Cigarette ads are the fetish films of hype. In order to overcome the instinct for self-preservation, they must conjure up the most primal fantasies of vitality, and they do it by cracking the codes of sexual allure. Take the latest Camel campaign. Tapping into the retro mode—so resonant for people who’ve never had to live through the era being revived—these ads feature frails (as women were called by the ‘greatest generation’) drifting through a Vargas dream of dressing to regress. But the pulpy core of this campaign is the Camel ad starring a sailor just home from the Big One and savoring his victory with a smile as big as the empire he’s ready to claim. Among his holdings is a woman who worshipfully offers him a light. She stands at least a foot below him, and from this perspective it’s possible to imagine a time when men were giants and sizzling women lit their fire.
Tiny gals and towering guys read as retro because they evoke a reality that no longer exists—an age when men ruled and the culture paid them homage. Peruse old movie posters and you’ll see that the men are usually much taller than the women, even though some of the dreamiest heartthrobs were actually shorter than the godesses they romanced. At 5’6″, Alan Ladd reportedly had to stand on a box to do his love scenes. At 5’8″, Humphrey Bogart was only two inches taller than Ingrid Bergman, yet in ads for Casablanca it’s more like half a head.
This sleight of height was easy to accomplish in an era when movie ads were nearly always drawn. But little has changed in the digital age. Now it’s easy to give short men a Photoshop makeover by stretching the forehead or fluffing up the hair; easier still to make willowy women seem petite by repositioning their bodies in relation to a man. So what if this makes Woody Allen look like a Conehead or Kim Basinger seem like Shirley Temple on steroids: No one looks closely at a movie ad.
Check out the popcorn promos in today’s paper. In nearly every romantic drama or comedy, the guy will be taller than the girl. Differences in height that would turn heads on the street go unnoticed in these ads. In Whatever It Takes, for example, two men loom over midgetized women, a perspective that would only be possible if they stood 20 yards apart. Even in movies where the sexes seem equally matched, there are subtle reminders that they really aren’t. Measure the guns that nearly always grace ads for action films and you’ll see that the biggest or highest-held rod belongs to the alpha male, and that his height trumps men and women alike.
But don’t these differences correspond to real life? Yes and no. The average American woman is three to five inches shorter than the average man, but that doesn’t mean all women are short or that couples in which the woman is taller are rare. Yet the rules of size apply even when they bear no relationship to reality. When a leading man is shorter than his female costar, the best defense is to have him stand alone, hedging the question of height. This is why 5’6″ Al Pacino is usually shown as a loner. It’s either that or render actors as disembodied heads. Their placement on the page ostensibly reflects their billing, but it also replicates the social order with uncanny precision—as in the ad for Sphere in which Dustin Hoffman (5’5″) looms above Sharon Stone (5’7″) and an even smaller Samuel Jackson (6’3″).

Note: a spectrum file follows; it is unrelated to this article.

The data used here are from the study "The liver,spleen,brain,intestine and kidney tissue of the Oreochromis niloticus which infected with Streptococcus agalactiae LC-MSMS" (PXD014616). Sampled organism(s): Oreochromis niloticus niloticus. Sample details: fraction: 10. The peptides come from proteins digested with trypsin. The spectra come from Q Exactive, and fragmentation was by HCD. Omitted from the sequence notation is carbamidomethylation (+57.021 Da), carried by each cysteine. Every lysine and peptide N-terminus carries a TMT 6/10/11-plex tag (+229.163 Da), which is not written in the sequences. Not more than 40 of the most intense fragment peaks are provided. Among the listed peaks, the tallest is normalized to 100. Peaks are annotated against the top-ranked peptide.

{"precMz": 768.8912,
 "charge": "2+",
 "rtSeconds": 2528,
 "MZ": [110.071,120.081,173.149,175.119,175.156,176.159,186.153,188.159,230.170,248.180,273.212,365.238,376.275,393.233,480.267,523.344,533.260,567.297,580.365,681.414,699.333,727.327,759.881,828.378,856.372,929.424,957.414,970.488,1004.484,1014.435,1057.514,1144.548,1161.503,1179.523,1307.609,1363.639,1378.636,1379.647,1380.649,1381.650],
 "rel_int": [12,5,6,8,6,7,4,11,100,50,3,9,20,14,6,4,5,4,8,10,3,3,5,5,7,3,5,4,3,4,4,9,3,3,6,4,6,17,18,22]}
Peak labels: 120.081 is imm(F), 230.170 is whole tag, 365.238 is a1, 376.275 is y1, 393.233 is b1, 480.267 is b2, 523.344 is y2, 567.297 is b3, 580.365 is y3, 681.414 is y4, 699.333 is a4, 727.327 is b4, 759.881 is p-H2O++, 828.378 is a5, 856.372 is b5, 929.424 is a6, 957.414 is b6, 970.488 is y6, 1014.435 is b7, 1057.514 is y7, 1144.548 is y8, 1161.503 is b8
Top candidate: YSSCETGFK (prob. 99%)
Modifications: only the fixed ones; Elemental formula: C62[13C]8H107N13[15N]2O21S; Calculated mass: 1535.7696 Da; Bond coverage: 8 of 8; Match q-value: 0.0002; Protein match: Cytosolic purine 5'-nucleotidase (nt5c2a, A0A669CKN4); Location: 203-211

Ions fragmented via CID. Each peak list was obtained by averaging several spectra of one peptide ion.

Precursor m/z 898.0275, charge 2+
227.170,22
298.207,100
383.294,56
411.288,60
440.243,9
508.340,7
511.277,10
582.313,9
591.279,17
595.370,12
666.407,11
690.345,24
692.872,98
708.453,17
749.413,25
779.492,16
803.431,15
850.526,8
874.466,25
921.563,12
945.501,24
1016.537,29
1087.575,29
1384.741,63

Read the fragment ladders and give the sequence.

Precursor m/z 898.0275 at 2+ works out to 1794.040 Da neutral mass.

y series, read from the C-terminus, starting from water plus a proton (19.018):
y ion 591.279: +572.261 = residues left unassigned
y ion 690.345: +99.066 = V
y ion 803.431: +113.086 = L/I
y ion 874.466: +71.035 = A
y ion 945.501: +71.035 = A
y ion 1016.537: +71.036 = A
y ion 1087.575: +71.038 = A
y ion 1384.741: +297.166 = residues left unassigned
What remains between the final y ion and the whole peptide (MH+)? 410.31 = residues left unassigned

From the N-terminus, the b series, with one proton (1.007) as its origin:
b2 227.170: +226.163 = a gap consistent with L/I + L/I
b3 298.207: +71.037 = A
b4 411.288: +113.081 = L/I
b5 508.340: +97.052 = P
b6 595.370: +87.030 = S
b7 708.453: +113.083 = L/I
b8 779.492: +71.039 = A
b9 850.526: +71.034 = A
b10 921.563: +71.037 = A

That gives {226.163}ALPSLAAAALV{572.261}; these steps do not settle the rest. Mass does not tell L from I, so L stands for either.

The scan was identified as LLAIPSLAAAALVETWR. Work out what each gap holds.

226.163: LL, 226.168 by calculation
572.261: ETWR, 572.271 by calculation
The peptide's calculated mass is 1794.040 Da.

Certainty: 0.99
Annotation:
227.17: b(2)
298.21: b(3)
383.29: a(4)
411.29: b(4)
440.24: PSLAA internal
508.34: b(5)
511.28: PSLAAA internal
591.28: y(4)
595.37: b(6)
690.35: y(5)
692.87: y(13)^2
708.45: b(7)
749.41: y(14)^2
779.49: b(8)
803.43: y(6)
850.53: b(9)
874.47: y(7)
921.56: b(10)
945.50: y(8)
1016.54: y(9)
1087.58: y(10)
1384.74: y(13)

Taking the measure of short actors and tall actresses is not an easy task—their height is virtually classified. But an online investigation found glaring examples of stature fraud in movie ads. At six feet, Geena Davis is two inches taller than Michael Keaton, but in an ad for Speechless she only comes up to his hairline, and when they kiss, her lips are below his. Even when ads reflect the true height of performers, the difference is nearly always maximized to favor the male. In the poster for Shakespeare in Love, six-foot Joseph Fiennes kisses the upturned forehead of Gwyneth Paltrow, who actually stands only two inches shorter.
The only time a woman is taller than her male costar is when she’s white and he’s black. In ads for The Long Kiss Goodnight, Geena Davis stands above Samuel L. Jackson, who is actually three inches taller. In Courage Under Fire, 5’8″ Meg Ryan trumps 6’2″ Denzel Washington—even though he has top billing. The most extreme discrepancies occur between men of different races. In an ad for Lethal Weapon 3, 5’9″ Mel Gibson appears just a trace shorter than Danny Glover, who is actually seven inches taller.
This leads to an obvious conclusion: Movie ads do not reflect the laws of nature. Like cigarette ads, they’re meant to stoke the libido, which is why size counts so much in both.
At a time when women are gaining power, why do we still need to see them as shorter than men? You might as well ponder why the bodies of superheroes—not to mention athletes—have become preternaturally bulky as women emerge in sports. The image of the conquering male is all the more powerful in fantasy since it seems so tenuous in life.
It’s easy to argue that this archaic reverie is rooted in the human psyche. Sex is, after all, a matter of emotional expectations tied to physical facts. But if we’re hardwired to see men as taller than women, why do we also need to see whites as taller than blacks? The answer suggests that fantasies of stature have less to do with the essentials of sexuality than with making social status seem sexy.
Of course, the ad with the conquering sailor and his adoring broad doesn’t deal with race. In the world of retro, women exist to complement men—and black men don’t exist at all. That’s the ultimate whiteboy fantasy.
Research: Josh Lefkowitz
This article from the Village Voice Archive was posted on April 4, 2000